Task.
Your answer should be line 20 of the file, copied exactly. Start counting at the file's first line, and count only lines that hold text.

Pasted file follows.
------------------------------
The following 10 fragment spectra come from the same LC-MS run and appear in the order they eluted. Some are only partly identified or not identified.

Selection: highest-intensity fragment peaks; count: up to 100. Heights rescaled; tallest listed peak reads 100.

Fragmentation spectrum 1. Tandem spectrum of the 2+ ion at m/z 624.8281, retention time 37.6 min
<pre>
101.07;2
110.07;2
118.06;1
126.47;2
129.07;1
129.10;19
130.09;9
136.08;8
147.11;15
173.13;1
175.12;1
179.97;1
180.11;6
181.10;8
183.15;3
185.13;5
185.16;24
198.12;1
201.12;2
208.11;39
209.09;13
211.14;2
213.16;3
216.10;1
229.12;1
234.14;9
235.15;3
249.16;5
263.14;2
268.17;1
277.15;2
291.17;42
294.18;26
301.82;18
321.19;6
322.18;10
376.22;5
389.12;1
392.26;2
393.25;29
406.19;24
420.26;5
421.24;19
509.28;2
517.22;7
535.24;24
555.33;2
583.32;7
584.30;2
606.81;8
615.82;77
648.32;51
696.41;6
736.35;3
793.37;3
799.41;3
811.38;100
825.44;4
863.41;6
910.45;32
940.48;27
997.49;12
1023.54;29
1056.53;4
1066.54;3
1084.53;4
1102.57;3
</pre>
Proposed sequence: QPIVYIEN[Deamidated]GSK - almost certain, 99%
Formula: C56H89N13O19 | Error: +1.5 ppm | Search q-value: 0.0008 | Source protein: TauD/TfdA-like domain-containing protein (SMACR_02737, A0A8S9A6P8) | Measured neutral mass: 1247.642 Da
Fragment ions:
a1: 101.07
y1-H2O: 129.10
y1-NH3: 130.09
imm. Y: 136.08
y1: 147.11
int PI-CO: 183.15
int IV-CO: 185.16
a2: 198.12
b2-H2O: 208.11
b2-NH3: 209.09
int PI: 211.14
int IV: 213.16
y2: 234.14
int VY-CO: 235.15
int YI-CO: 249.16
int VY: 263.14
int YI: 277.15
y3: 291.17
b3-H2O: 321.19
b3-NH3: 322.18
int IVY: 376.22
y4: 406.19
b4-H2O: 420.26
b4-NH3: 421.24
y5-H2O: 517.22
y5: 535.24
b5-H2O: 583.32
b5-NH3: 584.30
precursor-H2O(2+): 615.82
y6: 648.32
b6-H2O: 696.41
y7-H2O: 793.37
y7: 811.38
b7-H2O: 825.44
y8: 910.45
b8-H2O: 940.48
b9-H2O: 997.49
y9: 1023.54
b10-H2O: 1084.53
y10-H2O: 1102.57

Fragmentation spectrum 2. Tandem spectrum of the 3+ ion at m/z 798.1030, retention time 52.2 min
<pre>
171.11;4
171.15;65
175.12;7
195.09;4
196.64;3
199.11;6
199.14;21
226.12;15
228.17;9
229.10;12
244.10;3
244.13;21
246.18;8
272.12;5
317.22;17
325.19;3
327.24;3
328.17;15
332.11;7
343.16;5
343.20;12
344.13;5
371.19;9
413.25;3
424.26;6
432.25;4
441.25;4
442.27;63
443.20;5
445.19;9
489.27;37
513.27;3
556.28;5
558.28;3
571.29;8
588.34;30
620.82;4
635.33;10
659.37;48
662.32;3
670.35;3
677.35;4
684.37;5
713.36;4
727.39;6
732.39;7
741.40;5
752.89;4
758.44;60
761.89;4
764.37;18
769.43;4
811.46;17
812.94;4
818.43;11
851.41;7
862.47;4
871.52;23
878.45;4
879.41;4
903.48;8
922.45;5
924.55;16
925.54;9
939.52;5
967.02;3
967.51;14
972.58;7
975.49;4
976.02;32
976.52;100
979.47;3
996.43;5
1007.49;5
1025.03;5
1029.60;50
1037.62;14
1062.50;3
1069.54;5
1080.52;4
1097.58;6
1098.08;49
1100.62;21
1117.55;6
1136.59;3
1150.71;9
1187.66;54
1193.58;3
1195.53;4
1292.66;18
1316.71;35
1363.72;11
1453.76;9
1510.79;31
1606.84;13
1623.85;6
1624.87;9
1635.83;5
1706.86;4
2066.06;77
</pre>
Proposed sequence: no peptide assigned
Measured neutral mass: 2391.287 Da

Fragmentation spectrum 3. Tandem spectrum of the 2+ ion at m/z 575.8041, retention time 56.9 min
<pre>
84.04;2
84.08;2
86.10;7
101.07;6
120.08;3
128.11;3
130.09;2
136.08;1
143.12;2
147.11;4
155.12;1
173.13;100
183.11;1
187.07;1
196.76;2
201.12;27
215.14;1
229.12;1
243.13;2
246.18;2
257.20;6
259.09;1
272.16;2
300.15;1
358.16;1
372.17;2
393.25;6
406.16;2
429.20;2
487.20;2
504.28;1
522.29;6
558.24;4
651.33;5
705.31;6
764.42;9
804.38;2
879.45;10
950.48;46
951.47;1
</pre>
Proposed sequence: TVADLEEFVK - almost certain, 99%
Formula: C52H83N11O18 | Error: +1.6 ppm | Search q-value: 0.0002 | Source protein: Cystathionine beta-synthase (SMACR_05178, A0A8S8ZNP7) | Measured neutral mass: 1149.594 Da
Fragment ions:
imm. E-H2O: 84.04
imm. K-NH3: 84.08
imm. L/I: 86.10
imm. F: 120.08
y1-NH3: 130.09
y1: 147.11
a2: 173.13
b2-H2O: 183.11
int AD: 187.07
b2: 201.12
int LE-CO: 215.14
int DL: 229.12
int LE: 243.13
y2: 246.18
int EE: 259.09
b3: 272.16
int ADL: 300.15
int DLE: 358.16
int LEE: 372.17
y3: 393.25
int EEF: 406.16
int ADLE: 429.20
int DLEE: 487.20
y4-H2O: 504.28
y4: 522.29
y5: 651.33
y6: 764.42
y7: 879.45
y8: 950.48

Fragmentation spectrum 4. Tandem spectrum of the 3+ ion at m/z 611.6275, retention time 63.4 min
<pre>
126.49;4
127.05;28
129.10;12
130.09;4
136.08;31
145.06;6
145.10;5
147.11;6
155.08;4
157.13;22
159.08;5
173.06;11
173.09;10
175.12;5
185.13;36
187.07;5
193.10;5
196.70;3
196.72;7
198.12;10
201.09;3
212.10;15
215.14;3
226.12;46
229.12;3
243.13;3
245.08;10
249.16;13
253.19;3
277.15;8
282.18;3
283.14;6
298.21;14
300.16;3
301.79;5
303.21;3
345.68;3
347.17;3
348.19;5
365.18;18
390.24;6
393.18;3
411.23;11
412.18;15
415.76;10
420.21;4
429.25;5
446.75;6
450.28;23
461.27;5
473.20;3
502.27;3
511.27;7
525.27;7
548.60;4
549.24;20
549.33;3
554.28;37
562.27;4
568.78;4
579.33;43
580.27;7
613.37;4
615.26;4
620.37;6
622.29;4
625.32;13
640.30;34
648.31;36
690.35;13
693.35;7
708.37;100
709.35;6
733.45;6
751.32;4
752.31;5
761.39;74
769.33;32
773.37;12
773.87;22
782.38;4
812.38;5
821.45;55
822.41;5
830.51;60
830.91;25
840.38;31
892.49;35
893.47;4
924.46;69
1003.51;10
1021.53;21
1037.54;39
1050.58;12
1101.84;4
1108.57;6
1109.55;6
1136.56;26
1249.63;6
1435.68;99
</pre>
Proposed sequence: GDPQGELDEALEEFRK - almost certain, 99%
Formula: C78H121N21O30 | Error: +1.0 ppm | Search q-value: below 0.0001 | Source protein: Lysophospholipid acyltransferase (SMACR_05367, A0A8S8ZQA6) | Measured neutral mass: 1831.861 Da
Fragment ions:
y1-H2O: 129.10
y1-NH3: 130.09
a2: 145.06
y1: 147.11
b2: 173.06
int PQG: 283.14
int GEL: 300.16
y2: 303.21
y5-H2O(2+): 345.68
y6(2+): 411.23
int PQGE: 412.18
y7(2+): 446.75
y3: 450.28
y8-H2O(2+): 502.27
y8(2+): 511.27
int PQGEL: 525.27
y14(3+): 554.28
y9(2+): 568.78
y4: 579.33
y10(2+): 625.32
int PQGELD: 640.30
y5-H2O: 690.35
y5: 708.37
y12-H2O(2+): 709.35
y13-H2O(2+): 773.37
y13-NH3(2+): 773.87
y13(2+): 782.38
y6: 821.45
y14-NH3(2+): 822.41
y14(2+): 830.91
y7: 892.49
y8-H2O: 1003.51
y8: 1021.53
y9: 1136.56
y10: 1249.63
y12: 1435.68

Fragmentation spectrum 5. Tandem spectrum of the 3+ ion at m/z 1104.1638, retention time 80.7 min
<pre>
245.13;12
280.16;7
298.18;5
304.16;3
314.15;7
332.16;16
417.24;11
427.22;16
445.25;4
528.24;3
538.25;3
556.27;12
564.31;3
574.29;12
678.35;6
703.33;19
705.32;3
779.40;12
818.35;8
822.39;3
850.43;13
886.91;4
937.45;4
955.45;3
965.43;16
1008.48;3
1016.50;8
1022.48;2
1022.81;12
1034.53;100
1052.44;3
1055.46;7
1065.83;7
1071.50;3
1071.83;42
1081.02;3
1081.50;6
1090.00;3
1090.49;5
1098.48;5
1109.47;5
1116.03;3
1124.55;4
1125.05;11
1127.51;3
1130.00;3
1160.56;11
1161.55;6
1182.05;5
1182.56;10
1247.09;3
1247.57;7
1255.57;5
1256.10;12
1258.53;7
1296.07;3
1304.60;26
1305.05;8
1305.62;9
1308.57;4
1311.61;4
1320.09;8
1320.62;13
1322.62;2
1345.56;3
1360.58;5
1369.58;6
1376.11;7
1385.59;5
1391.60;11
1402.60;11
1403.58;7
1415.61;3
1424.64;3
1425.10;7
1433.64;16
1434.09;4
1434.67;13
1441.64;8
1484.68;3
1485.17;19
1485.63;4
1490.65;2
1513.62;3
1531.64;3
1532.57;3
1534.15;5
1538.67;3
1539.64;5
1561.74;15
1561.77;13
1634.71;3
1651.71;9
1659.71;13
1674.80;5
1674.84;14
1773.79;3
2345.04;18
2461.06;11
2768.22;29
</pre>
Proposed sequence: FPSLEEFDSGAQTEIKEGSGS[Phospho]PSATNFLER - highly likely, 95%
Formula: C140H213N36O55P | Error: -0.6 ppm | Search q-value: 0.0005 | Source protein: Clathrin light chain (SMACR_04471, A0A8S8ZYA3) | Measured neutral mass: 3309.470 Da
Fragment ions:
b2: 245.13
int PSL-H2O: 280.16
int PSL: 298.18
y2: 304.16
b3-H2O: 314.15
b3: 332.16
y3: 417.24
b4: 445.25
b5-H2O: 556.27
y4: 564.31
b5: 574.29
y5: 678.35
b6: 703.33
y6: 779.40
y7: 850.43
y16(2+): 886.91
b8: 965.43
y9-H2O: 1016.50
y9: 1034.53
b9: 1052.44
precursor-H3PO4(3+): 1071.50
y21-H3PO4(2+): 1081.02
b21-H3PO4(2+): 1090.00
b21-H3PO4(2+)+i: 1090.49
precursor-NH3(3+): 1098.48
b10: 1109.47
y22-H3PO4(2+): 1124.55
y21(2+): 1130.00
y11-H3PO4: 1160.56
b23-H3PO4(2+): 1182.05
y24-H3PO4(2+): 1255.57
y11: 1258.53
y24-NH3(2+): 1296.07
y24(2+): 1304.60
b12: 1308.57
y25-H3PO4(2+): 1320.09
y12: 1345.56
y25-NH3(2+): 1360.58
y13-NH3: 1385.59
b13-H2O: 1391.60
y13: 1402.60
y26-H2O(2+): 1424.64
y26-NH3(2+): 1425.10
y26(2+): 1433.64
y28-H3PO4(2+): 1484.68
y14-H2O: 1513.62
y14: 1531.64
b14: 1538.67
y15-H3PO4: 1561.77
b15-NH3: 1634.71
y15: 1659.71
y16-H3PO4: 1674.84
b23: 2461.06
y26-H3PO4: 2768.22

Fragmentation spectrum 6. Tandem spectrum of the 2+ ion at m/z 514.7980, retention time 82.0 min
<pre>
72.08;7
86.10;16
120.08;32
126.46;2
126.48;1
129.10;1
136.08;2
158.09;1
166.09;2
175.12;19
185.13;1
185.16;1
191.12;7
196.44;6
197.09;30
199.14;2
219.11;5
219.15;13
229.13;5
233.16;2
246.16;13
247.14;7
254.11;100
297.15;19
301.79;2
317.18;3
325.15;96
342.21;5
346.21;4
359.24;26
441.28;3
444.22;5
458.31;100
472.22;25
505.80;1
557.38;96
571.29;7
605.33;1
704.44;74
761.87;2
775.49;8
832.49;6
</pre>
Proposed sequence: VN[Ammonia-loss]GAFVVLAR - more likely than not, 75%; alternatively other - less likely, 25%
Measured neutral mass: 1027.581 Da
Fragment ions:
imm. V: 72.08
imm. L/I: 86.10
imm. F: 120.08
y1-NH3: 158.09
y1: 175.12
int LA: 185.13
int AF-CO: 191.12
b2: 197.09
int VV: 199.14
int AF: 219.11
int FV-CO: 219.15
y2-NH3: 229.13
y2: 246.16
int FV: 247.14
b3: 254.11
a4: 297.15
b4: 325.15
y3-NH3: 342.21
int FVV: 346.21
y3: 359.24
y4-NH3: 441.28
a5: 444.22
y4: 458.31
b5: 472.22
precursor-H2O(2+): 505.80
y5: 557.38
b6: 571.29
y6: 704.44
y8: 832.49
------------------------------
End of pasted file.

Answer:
185.13;5